India women hockey coach Sjoerd Marijne was midway to Netherlands when Indian announced nationwide lockdown to contain the spread of coronavirus. He changed his mind keeping the well-being of his family and team in mind and returned. Also Read - Tamil Nadu Lockdown News: State Extends Shutdown Till October 31 With More Relaxations; Theatres, Parks, Pools, Beaches to Remain Shut

It’s been nearly three weeks now since the lockdown was announced and in all likeliness the period will be extended with encouraging signs that the restrictions are indeed turning out fruitful in combating the deadly virus that has killed over 1,00,000 globally now. Also Read - 1 in 15 People Aged 10 And Above Estimated to be Exposed to SARS-CoV2 by Aug: ICMR Sero Survey

Far away from his family, Marijne is keeping his calm by spending the time productively at the Sports Authority of India (SAI) centre in Bengaluru. He continues to train the team and also penning a book of his experience he has had while coaching in the country. Also Read - Actress Yuko Takeuchi Found Dead: After Four Celebrity Suicides, Japan Urges People to Talk About Mental Health

“Like everyone else, I have my difficult moments, not being with my family. I try to keep myself as busy as possible. I am writing a book in the free time I have,” Marijne told PTI. “I have been in India for three and half years and many interesting stuff happened which can be very helpful for coaches and in business life.”

He continued, “I take it day-by-day and don’t look too much ahead. My family is doing well back home and handled the situation very well. A big admiration for my wife about how she is doing this. Not easy always with the children back home and no social life anymore. Without her (support), I couldn’t be here,” he said.

Staying in India way from his family in the time of a global health crisis was surely a difficult call but the 45-year-old says that he also has “a responsibility to the team and India.”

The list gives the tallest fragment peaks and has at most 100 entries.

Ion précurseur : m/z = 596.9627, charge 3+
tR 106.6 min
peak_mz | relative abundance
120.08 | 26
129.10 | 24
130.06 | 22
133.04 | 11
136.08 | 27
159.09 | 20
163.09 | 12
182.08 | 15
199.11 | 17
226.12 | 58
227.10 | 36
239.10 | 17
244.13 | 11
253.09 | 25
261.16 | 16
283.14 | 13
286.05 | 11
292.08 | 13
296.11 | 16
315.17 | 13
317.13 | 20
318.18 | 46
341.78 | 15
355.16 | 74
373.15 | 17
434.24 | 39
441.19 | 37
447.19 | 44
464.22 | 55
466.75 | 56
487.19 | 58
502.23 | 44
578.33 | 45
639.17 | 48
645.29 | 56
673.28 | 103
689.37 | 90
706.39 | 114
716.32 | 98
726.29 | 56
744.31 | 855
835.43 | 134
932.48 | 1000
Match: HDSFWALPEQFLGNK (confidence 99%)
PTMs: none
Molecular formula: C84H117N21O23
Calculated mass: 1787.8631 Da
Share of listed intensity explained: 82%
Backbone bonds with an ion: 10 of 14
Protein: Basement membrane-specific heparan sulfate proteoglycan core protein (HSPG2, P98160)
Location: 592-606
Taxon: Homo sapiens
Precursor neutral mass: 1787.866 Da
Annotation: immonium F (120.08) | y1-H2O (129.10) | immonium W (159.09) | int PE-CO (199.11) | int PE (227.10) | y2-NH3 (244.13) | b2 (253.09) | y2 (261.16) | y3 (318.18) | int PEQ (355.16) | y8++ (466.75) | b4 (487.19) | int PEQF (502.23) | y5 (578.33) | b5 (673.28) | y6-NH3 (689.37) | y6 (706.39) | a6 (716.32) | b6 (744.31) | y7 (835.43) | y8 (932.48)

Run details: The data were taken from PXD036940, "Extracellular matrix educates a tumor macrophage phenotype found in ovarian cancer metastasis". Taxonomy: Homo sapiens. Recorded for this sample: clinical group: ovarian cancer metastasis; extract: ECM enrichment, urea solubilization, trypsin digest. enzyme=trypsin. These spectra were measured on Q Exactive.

“When I decided to stay back, we were still able to do full training as nation-wide lockdown had not been announced. It’s good the entire core group is together so we can do other things to make this period productive,” he said.

Apart from the training, the players are also working on improving their language skill and been asked to prepare presentations about opponent countries.

“I want to make sure that this time we have, is spent usefully so that once this is all over, we can look back at this period as a productive time spent,” he said. “The girls are also living by the day and do miss their families but they are also thinking of the future. They do a lot of workouts everyday to stay as fit as possible.

“They have also been given tasks like analysing all the opponent countries and make a presentation to us (support staff). We also watch motivational movies like Mary Kom and Dangal. Some girls are learning English by themselves and we have individual video meetings with the players. We try to use the time as productively as possible,” he added.

With the Tokyo Olympics pushed to next year, Marijne reckons it gives everyone an extra year to train.

“It was the best decision as you can read that the number of cases in Japan is also going up. Every country will have one year extra to train, we have a young group so that can be benefit for us.”

Once the lockdown period ends, the the players will take a short break before regrouping for a camp.